How To Start Weight Lifting, According to Trainers
Sports & Activity
Personal trainers explain how you can safely start a strength training routine.
If you want to get good at something, practice, consistency, and patience can go a long way. If beginning to lift weights is on your radar, it’s beneficial to have a plan — otherwise known as a program — designed by a strength training coach or a certified personal trainer locked in place.
Below, personal trainers Miguel Alemar, ACSM C.P.T., and Lexa Henwood, NASM C.P.T. and functional strength coach, provide tips on how to start lifting weights and help you feel empowered.
How To Start Lifting
Step 1: Ask For Guidance From a Professional
Before you hit the weights, consider working with a professional such as a certified trainer, sports performance coach, or physical therapist who can take you through a movement assessment. During these introductory sessions, you’ll discuss any past or current injuries and related pain. The assessment will also help the trainer understand your unique movement patterns. It may even call attention to any muscle imbalances, dominant muscle groups, and other areas that could benefit from strengthening or require special attention.
“I think people would avoid injury a little bit better if they knew exactly what's going on in their body,” Henwood said. Working with a personal trainer can help you explore this on a deeper level. You may even come to find that you can do movements you previously thought you couldn’t perform at a lower threshold. If a trainer isn’t in your budget, you can find examples of various movement assessments you can put yourself through (some will require an extra set of hands), via platforms such as YouTube or Instagram — just make sure you vet the trainer first.
When looking for a trainer, ensure that the person is certified through an accredited body. You should also look for a trainer that specializes in the type of weightlifting you want to do. If you’re unsure, ask potential trainers if they offer consultations where you can learn more about their training style and philosophy, get a feel for their vibe, and ask any questions you may have about working together. Additionally, a trainer that provides you with feedback, such as adjusting your form and giving you cues when lifting, is a good sign.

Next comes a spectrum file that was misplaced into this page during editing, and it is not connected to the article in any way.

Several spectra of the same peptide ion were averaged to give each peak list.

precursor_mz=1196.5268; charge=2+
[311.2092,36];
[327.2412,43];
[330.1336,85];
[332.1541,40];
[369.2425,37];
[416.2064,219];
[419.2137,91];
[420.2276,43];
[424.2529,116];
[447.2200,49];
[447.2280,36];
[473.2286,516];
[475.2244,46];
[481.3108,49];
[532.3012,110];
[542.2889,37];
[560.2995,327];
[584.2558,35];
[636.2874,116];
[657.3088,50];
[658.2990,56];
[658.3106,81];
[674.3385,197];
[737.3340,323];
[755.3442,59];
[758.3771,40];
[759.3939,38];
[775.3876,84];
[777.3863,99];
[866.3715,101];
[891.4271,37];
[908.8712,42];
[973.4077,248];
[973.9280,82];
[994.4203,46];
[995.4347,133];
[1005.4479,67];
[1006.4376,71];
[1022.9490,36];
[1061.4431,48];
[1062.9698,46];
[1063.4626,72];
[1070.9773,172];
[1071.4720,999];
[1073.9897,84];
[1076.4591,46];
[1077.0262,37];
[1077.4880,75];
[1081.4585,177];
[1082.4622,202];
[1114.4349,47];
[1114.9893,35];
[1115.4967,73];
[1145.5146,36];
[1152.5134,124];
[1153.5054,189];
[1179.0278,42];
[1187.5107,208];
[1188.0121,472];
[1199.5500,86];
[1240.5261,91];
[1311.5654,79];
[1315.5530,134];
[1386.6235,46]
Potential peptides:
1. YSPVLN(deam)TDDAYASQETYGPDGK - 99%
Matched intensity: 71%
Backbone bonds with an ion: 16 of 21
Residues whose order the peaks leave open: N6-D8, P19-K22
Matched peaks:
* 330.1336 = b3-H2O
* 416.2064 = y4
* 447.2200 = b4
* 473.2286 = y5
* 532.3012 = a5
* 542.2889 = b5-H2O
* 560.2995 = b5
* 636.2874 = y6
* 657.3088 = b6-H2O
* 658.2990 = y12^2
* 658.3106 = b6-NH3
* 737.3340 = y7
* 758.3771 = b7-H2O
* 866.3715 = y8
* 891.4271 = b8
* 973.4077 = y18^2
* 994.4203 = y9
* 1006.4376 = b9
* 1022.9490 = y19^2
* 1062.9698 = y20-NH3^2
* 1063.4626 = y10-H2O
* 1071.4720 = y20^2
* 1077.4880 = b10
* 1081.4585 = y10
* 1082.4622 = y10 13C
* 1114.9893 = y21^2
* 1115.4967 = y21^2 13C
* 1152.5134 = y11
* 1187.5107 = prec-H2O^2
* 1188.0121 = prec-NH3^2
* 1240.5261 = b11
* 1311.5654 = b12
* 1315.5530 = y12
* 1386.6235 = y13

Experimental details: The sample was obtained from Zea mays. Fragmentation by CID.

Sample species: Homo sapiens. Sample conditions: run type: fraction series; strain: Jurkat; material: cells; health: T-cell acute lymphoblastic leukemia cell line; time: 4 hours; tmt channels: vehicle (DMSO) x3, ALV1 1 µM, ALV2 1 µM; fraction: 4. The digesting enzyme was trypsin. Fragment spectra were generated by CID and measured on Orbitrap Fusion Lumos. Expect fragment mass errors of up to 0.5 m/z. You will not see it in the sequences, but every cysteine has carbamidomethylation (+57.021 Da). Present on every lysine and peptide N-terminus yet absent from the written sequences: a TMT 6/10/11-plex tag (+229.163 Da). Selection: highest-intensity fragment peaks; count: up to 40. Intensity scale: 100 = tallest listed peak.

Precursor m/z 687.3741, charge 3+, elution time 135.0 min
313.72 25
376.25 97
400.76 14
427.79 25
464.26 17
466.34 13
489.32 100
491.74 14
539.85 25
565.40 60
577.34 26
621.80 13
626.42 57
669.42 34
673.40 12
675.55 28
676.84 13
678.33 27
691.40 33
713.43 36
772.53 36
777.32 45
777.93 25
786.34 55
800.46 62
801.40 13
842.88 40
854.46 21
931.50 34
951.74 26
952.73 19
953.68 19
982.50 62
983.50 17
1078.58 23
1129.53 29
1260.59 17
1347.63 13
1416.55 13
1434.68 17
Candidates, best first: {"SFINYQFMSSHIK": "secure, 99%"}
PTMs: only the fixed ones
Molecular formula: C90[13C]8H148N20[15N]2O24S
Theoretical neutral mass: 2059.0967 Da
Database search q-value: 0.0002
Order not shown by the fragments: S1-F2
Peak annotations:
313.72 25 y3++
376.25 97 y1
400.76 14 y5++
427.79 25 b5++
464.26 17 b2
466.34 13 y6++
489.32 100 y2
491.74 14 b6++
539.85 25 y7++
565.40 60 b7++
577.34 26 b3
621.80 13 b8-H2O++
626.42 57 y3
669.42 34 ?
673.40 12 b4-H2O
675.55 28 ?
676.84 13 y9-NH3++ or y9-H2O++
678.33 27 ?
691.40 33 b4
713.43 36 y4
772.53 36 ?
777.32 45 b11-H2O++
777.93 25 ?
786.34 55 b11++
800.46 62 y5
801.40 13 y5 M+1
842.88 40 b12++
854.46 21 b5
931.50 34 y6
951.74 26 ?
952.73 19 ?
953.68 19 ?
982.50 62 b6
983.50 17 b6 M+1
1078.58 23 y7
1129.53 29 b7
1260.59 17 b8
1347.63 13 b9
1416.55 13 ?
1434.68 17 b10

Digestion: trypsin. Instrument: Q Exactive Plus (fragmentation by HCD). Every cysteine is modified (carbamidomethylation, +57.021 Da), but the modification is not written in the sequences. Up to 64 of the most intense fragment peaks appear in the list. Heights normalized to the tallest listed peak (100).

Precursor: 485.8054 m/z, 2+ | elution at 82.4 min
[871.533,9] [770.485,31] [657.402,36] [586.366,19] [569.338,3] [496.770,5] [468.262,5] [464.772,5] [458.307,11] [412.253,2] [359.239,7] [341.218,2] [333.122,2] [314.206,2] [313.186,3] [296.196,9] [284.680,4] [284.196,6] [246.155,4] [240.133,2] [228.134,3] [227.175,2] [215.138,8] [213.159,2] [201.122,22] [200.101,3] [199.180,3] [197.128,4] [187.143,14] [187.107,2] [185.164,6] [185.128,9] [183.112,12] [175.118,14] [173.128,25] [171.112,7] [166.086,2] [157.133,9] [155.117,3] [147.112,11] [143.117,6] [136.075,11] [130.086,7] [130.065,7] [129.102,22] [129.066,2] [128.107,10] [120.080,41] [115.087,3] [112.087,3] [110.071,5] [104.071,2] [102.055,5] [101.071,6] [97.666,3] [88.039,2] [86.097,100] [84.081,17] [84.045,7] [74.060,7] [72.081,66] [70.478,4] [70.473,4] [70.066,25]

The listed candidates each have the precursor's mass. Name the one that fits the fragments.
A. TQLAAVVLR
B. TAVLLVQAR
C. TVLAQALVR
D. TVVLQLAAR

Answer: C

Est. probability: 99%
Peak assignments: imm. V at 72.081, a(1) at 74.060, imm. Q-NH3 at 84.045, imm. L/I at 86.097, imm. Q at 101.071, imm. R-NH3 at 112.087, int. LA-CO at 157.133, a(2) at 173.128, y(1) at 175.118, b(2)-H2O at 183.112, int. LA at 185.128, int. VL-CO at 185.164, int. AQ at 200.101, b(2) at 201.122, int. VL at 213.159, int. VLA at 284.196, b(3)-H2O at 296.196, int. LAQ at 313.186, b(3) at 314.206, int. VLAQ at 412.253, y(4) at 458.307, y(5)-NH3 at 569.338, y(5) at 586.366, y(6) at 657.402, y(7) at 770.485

Step 2: Get Familiar With the Movements — Without Weights
After a movement assessment, it’s time to start training. There’s nothing wrong with wanting to start with free weights, but if you’re new to weightlifting or you’ve taken some time off, you can’t go wrong beginning with body weight movements.
“Mastering some body weight exercises will introduce you to the movement patterns you need to lift weights,” Alemar said. Once you’re familiar with body weight movements and are ready to progress, you can start training with machines or free weights, depending on your comfort level and access.
(Related: So, What’s a Calisthenics Workout, Anyway?)
Step 3: Add Equipment
The benefits of utilizing strength machines, such as the assisted squat machine or seated leg curl machine, are to get familiar with the movement and your body under a load, while also being able to build strength before advancing to free weights.
“Machines can be really useful for beginners because they take some of the technique and stability requirements out of the equation. This is perfect for someone just starting out or who is maybe older or has suffered some injuries,” Alemar said.
If you don’t have access to a gym or unlimited equipment, there are ways to make modifications. It might just take some creativity. If you aren’t familiar with modifications, another option is to search for a specific exercise followed by “modifications” or consult an expert such as a trainer. For example, if you don’t have access to a squat machine, you can perform squats with dumbbells, a kettlebell, or household objects such as a bottle of laundry detergent.
Alemar recommended using the lying leg curl, horizontal leg press, seated cable row, and seated chest press machines. These machines are beginner friendly and cover one of the main movement patterns (push, pull, hinge, squat), he said.
You can implement these exercises into your routine individually or you can make a workout out of these four exercises by performing three sets and using a weight that will allow you to perform eight to 12 reps properly, Alemar said. When in doubt, always start with a lighter weight and increase gradually, versus choosing a weight that’s too heavy and running the risk of injury or performing the movement wrong.
With the help of a trainer — or a video series created by trustworthy trainers — you could also introduce free weights into your routine, as research has indicated that both weight training modalities (free weights and machines) can elicit similar results.
Additional Tips To Consider When You Start Weightlifting
How Do You Identify What Type of Workout To Do?